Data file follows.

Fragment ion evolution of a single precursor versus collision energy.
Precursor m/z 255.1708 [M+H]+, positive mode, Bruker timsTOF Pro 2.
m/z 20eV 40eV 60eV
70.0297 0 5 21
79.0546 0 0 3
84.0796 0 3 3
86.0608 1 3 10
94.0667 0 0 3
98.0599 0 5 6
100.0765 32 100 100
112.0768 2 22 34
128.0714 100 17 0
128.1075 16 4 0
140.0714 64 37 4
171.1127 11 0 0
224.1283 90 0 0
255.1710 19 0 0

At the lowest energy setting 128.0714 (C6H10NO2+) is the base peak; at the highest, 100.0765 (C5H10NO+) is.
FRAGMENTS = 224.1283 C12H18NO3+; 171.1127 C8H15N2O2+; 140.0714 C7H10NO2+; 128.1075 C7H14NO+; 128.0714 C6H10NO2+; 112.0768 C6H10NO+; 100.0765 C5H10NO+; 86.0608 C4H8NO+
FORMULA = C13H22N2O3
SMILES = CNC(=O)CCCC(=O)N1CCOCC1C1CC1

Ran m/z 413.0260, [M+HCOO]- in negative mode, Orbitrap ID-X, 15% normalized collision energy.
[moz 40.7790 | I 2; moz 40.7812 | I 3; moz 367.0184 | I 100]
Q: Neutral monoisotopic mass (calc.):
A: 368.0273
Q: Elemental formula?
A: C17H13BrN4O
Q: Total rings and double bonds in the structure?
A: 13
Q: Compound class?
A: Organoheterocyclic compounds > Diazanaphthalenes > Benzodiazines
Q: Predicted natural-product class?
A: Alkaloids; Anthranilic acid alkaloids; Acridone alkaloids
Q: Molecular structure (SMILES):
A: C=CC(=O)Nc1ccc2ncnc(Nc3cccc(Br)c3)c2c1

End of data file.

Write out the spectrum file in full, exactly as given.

Fragment ion evolution of a single precursor versus collision energy.
Precursor m/z 255.1708 [M+H]+, positive mode, Bruker timsTOF Pro 2.
m/z 20eV 40eV 60eV
70.0297 0 5 21
79.0546 0 0 3
84.0796 0 3 3
86.0608 1 3 10
94.0667 0 0 3
98.0599 0 5 6
100.0765 32 100 100
112.0768 2 22 34
128.0714 100 17 0
128.1075 16 4 0
140.0714 64 37 4
171.1127 11 0 0
224.1283 90 0 0
255.1710 19 0 0

At the lowest energy setting 128.0714 (C6H10NO2+) is the base peak; at the highest, 100.0765 (C5H10NO+) is.
FRAGMENTS = 224.1283 C12H18NO3+; 171.1127 C8H15N2O2+; 140.0714 C7H10NO2+; 128.1075 C7H14NO+; 128.0714 C6H10NO2+; 112.0768 C6H10NO+; 100.0765 C5H10NO+; 86.0608 C4H8NO+
FORMULA = C13H22N2O3
SMILES = CNC(=O)CCCC(=O)N1CCOCC1C1CC1

Ran m/z 413.0260, [M+HCOO]- in negative mode, Orbitrap ID-X, 15% normalized collision energy.
[moz 40.7790 | I 2; moz 40.7812 | I 3; moz 367.0184 | I 100]
Q: Neutral monoisotopic mass (calc.):
A: 368.0273
Q: Elemental formula?
A: C17H13BrN4O
Q: Total rings and double bonds in the structure?
A: 13
Q: Compound class?
A: Organoheterocyclic compounds > Diazanaphthalenes > Benzodiazines
Q: Predicted natural-product class?
A: Alkaloids; Anthranilic acid alkaloids; Acridone alkaloids
Q: Molecular structure (SMILES):
A: C=CC(=O)Nc1ccc2ncnc(Nc3cccc(Br)c3)c2c1